Speaking notes for Mr BH Holomisa, MP and UDM President at the Eastern Cape Province Mining Indaba
Overview of the Eastern Cape Province Landscape
East London International Convention Centre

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• Our hosts
• Dignitaries
• Fellow speakers
• Ladies and gentlemen

I thank the organisers for making it possible for me to participate in this event.

It certainly is good for us to talk about the economic potential of this province, and the influence of the mining industry in particular.

Let me come right out and admit that I did not know that the Eastern Cape was endowed with a diversity of minerals.

The Eastern Cape has been one of the forgotten provinces when it comes to economic potential and development.

Much of our labour force is lost to other provinces and that is in part because there are not as many work opportunities at home.

The women of the Eastern Cape are left to run households and our children loiter about, jobless.

Our communities languish in poverty and remains largely rural and underdeveloped.

Roads are not maintained and infrastructure development lags behind that of the rest of South Africa. With the few roads that are worked on, gravel quarries are left like open scars on our environment.

This paints a rather disheartening picture of the Eastern Cape.

Yet we have an abundance of resources that remains untapped, and our people remain resilient despite the odds that are stacked against them.

This Eastern Cape Province Mining Indaba promises to delve into the economic potential which we possess in this province, but we must always keep a balance in mind when talking about such development.

There is a lingering perception that mining in South Africa remains a ruthless industry, which operates at the expense of our natural resources and the welfare of the communities it displaces and borders.

There is much irony in the fact that South Africa is under pressure to get rid of dirty energies locally, whilst we still export coal by the shipload.

South Africa’s smelters, which rely on coal generated electricity is another grey area with which we are still grappling as members of the Presidential Commission on Climate Change and whether the change to renewable energies will sustain smelters. The war between Ukraine and Russia has caused a higher demand on coal and this plenary needs to thoroughly interrogate these matters.

Gas exploration and methods of extraction seem to still be contentious issues, with international companies being accused of practices that threaten our natural resources, whilst in Europe you will no longer find such stories in the papers, because their legislation is imposed without fail.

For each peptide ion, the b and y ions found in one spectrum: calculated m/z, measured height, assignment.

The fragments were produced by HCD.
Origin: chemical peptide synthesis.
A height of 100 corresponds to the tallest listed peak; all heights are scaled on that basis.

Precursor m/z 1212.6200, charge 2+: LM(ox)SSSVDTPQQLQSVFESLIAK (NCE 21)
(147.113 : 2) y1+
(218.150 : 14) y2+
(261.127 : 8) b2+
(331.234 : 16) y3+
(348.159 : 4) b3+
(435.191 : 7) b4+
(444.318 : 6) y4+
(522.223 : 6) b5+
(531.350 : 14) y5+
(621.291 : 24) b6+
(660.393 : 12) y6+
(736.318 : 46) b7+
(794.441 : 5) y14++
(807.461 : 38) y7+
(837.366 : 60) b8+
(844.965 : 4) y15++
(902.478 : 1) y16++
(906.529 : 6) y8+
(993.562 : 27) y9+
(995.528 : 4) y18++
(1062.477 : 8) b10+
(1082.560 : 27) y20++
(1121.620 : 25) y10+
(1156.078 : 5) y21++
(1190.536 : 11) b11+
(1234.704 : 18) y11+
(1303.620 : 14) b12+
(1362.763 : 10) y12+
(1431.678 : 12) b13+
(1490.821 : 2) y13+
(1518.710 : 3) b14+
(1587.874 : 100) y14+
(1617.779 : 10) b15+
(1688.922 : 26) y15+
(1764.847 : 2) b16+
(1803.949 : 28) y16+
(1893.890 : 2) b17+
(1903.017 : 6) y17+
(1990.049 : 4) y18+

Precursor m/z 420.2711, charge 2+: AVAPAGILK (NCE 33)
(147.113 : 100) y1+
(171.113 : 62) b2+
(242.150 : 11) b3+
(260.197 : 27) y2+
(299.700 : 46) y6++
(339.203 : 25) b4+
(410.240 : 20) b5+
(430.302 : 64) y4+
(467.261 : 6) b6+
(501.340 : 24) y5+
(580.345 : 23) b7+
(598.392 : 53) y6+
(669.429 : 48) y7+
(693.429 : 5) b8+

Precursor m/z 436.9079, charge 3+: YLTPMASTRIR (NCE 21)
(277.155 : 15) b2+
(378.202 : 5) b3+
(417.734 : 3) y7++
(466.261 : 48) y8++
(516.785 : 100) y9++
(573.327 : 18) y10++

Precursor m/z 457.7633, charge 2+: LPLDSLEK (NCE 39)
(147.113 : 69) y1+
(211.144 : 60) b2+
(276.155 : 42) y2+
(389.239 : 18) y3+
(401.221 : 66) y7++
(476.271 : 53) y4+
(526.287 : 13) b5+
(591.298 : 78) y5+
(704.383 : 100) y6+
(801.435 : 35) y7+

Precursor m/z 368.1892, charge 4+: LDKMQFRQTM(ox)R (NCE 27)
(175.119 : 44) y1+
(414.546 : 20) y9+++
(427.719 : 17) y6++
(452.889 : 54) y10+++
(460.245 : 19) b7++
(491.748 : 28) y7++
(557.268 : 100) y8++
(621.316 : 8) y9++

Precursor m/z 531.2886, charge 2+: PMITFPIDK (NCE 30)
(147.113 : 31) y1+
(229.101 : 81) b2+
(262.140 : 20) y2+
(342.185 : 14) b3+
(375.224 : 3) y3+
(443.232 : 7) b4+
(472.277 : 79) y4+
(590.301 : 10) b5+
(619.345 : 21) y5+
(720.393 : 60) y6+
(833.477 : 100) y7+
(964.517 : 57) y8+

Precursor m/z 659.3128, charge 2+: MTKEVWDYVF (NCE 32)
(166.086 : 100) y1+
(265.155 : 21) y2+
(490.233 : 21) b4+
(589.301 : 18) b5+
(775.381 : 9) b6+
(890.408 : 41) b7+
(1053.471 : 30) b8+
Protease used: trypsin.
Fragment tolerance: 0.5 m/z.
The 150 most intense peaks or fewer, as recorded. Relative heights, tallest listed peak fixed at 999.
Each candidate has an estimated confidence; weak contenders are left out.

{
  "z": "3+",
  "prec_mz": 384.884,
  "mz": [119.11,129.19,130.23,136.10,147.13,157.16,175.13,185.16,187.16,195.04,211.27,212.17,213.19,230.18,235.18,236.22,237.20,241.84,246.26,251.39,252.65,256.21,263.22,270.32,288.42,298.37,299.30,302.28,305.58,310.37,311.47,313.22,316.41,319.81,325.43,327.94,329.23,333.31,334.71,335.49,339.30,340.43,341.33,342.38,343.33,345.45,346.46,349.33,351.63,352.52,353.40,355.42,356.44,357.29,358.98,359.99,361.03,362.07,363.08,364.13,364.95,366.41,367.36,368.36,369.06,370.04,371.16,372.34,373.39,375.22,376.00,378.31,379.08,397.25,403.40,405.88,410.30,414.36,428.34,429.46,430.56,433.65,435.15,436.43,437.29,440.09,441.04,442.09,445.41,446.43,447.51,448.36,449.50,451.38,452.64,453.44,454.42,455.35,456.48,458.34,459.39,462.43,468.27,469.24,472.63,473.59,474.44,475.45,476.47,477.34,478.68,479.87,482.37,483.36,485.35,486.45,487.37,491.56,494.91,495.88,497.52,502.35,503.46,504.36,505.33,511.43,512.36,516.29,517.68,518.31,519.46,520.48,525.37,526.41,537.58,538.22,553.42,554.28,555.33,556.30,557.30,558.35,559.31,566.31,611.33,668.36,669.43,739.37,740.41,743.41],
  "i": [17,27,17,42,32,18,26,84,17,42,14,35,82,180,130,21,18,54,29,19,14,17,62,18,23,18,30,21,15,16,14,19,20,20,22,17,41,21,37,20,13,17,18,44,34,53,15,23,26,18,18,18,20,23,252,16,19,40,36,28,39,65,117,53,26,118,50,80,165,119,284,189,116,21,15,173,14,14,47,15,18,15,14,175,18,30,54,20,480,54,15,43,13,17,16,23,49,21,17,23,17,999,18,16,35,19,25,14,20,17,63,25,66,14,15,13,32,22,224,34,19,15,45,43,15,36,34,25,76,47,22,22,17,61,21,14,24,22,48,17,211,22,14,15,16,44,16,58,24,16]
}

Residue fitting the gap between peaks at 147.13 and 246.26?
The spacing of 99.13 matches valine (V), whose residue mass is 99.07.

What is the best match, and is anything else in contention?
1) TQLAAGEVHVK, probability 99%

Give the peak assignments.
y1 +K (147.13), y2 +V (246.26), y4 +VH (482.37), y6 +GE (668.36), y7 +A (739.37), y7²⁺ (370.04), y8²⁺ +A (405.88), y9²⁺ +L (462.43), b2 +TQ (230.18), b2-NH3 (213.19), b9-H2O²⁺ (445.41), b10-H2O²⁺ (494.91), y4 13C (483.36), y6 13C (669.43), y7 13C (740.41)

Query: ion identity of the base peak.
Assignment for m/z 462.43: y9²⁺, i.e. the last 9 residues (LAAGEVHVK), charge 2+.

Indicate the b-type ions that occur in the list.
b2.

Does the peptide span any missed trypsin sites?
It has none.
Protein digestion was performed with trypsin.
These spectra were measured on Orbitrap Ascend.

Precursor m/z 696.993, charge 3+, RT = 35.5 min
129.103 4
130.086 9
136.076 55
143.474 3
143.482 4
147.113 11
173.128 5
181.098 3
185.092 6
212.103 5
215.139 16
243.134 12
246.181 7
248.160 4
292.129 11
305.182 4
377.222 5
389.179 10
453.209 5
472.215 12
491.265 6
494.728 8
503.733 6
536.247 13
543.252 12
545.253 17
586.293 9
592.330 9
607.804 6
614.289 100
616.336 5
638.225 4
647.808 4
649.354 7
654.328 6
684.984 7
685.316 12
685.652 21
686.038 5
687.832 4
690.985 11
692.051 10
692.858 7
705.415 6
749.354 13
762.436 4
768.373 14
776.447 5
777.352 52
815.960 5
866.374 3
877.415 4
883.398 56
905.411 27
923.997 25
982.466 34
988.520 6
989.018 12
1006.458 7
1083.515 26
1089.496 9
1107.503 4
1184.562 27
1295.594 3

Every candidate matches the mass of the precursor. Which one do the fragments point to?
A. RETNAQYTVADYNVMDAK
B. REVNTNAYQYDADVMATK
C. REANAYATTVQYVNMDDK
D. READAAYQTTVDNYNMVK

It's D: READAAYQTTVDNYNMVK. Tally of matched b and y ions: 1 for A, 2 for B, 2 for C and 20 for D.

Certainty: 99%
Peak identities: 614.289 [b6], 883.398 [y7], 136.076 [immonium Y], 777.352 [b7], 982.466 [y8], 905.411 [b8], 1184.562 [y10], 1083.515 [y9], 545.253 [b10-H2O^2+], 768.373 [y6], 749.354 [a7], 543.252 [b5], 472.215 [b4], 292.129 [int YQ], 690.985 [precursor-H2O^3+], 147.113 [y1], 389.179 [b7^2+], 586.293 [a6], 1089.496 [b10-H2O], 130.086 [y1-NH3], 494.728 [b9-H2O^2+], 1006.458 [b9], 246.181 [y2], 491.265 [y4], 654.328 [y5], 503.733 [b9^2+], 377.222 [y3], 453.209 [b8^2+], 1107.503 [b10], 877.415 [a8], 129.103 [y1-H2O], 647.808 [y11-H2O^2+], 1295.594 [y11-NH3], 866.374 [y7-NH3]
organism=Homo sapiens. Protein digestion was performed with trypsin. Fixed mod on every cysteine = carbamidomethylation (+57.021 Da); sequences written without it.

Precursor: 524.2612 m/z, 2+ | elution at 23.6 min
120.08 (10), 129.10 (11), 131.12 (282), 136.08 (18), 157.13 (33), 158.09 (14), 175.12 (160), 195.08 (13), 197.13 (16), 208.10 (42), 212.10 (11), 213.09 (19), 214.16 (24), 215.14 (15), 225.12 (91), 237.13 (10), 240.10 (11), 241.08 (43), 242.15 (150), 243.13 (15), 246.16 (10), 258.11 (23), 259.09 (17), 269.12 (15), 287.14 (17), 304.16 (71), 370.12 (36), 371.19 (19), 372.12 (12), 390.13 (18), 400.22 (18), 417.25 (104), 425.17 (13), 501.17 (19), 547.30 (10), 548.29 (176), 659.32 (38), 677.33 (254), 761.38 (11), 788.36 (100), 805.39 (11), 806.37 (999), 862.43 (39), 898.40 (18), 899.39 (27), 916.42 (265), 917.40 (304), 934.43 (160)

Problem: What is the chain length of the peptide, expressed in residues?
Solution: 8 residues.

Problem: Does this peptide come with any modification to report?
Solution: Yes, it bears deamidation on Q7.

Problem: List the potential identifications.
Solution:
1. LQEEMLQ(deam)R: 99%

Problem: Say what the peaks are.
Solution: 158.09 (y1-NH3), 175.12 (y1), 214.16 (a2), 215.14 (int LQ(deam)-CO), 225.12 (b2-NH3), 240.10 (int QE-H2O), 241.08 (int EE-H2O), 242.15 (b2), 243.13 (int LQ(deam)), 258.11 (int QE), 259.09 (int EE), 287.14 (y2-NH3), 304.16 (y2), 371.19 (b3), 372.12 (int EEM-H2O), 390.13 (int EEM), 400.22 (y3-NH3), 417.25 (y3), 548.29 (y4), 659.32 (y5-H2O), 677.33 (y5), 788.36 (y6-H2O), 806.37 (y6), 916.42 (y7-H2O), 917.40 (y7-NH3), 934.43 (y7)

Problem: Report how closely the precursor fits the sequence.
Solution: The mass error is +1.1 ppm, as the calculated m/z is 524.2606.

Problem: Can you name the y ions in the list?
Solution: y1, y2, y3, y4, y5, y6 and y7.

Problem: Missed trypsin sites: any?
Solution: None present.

The Eastern Cape arguably has some of the most wonderful natural resources available in the country, with the Wild Coast being foremost in its set of jewels.

The question therefore is, how do we maximise the opportunities in the mining industry in this province, whilst balancing that with preserving its environment and causing economic upliftment for our people.

We certainly must bring our youth and women on board, when it comes to discussing these issues.

Another issue that should be high on the agenda is that of beneficiation. We should work towards a dispensation where jobs are created locally, instead of the exportation of raw materials and importation of products enhanced our raw materials and created jobs elsewhere.

This province can be a leader when it comes to developing our mineral resources capacity and set an example for the rest of the country.

As a simple example, it would be wonderful if the mining operations in our province would sign a compact with the province that they will step up their social responsibility initiatives and programmes.

One gets the impression that these programmes are rather begrudgingly entertained to placate local communities and there exists far too many stories of companies reneging on their promises. This makes for a very difficult landscape to navigate.

On the other side of the coin the mining companies are getting resistance from communities who fear mining development, because of the perceived threat to traditional livelihoods, displacement from homes and loss of communal resources.

This can have tragic consequences for communities as they are often split on whether to welcome or deny mining concerns access to their land.

One feels that much education is needed on the benefits of mining in the Eastern Cape, but equally so, mining companies need to work on their reputations, the way that they interact with communities and how that manifests.

From what I have quickly sketched thus far, it is clear that mining in the Eastern Cape is a complex industry.

Events like this Mining Indaba allows us to talk about these important issues and I wish you well in your deliberations.

Thank you.